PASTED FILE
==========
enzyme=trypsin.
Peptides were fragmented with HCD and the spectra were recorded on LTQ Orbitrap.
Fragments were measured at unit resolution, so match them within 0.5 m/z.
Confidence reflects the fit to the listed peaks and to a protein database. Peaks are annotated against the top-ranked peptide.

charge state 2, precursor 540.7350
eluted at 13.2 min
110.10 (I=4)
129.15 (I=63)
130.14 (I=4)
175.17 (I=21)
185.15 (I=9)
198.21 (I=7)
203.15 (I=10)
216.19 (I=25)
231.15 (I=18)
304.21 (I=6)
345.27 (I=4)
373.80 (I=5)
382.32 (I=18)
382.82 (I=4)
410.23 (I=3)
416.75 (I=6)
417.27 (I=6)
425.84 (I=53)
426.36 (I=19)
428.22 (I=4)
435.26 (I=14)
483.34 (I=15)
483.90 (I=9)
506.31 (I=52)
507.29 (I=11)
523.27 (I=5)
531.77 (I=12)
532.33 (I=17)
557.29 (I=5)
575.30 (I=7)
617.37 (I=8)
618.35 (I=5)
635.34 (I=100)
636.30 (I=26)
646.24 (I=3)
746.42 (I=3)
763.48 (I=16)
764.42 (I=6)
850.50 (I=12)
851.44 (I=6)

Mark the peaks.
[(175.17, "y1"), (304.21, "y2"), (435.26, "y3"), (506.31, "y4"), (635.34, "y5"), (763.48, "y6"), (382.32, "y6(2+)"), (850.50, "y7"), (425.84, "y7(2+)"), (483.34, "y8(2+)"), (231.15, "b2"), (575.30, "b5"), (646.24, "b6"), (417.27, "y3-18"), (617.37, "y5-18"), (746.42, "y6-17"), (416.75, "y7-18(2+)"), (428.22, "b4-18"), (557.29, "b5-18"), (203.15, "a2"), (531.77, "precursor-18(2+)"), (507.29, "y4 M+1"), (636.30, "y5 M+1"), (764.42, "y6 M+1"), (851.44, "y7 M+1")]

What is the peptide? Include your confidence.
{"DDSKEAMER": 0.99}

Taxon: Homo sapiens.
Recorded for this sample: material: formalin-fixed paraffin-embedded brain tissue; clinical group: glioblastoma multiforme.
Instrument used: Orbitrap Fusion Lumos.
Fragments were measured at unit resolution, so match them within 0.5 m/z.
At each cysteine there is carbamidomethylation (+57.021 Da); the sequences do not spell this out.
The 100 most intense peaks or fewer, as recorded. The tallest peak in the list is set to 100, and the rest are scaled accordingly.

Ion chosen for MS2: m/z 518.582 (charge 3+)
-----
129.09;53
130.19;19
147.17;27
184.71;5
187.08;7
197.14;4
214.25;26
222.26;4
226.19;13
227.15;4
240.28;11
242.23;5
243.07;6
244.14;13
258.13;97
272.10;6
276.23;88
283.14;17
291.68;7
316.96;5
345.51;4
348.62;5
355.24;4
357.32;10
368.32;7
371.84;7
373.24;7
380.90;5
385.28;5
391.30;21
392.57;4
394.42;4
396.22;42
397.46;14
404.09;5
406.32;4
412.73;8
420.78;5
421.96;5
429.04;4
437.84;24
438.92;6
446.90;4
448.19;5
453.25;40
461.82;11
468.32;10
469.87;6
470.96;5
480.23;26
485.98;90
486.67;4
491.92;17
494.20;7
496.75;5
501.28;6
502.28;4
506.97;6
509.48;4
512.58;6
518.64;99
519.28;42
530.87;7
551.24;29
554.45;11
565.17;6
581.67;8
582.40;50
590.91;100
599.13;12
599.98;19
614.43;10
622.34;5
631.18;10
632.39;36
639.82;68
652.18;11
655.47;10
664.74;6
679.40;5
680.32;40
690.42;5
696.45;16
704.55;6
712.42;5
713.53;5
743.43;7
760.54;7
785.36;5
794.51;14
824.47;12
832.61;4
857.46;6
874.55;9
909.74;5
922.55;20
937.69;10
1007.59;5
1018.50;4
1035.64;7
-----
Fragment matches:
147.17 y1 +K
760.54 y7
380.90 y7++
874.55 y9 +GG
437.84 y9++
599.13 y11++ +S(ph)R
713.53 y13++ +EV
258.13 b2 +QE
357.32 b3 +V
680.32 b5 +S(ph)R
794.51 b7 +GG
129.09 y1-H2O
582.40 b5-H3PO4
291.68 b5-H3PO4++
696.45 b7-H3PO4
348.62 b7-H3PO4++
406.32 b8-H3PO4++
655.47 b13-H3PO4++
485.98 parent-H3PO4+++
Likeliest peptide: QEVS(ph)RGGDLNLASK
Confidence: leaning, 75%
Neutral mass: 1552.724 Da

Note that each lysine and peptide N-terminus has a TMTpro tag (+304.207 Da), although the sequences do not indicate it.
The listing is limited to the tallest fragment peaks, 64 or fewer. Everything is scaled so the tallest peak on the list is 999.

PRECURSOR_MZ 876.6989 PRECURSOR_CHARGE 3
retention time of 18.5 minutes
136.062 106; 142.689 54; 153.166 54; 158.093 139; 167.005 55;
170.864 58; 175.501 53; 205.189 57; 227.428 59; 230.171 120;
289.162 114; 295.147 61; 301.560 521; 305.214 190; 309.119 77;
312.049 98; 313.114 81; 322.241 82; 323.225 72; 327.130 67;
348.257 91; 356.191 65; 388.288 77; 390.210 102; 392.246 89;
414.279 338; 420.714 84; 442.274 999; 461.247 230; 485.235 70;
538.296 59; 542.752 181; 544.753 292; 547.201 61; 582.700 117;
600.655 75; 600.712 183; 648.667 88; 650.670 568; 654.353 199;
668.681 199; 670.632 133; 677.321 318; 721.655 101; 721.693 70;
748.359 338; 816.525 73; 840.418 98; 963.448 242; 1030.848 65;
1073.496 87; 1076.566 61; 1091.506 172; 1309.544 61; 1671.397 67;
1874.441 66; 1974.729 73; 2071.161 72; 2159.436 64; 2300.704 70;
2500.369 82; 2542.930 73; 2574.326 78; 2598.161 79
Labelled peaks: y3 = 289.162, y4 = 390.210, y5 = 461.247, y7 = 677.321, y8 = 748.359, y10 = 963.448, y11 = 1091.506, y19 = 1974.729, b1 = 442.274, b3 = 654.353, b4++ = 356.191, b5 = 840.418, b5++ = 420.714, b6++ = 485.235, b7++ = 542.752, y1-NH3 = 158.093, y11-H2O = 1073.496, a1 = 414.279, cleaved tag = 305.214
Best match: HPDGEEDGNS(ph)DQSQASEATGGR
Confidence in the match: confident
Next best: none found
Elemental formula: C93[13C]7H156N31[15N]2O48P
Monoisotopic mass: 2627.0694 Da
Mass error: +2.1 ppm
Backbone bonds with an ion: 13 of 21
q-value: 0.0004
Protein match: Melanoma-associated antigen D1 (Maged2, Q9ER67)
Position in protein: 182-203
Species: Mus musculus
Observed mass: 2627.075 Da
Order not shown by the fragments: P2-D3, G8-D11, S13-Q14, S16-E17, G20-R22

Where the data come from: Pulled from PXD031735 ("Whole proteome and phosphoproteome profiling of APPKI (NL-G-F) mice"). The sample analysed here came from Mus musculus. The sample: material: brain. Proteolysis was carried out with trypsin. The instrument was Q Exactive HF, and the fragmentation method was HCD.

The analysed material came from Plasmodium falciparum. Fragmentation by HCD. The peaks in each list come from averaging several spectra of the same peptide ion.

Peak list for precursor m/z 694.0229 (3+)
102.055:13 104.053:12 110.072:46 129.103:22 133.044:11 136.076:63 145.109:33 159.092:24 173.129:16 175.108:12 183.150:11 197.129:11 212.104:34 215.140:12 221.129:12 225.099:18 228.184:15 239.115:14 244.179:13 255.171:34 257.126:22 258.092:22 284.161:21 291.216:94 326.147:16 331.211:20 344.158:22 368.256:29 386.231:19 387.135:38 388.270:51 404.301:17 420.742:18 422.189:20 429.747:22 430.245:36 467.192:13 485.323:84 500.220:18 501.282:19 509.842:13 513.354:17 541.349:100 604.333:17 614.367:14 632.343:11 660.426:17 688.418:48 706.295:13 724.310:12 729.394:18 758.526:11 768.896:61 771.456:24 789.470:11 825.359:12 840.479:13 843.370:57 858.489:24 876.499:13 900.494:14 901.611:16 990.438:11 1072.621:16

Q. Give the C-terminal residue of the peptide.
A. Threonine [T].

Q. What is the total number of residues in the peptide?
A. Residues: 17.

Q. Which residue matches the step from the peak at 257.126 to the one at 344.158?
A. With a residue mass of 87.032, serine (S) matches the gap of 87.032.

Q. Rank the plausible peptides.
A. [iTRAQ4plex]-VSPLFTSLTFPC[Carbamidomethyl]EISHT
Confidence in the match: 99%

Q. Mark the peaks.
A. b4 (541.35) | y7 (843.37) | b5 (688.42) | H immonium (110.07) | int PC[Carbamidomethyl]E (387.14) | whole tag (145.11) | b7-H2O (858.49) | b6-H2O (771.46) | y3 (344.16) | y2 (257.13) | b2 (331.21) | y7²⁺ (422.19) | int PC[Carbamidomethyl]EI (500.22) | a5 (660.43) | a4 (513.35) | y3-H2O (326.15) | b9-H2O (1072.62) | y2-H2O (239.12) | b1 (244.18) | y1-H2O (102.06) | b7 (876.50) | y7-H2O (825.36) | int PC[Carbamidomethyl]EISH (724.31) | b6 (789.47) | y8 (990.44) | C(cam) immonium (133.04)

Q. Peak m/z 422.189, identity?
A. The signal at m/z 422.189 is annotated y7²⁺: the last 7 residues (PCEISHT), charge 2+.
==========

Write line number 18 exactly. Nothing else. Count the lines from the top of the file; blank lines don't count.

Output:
373.80 (I=5)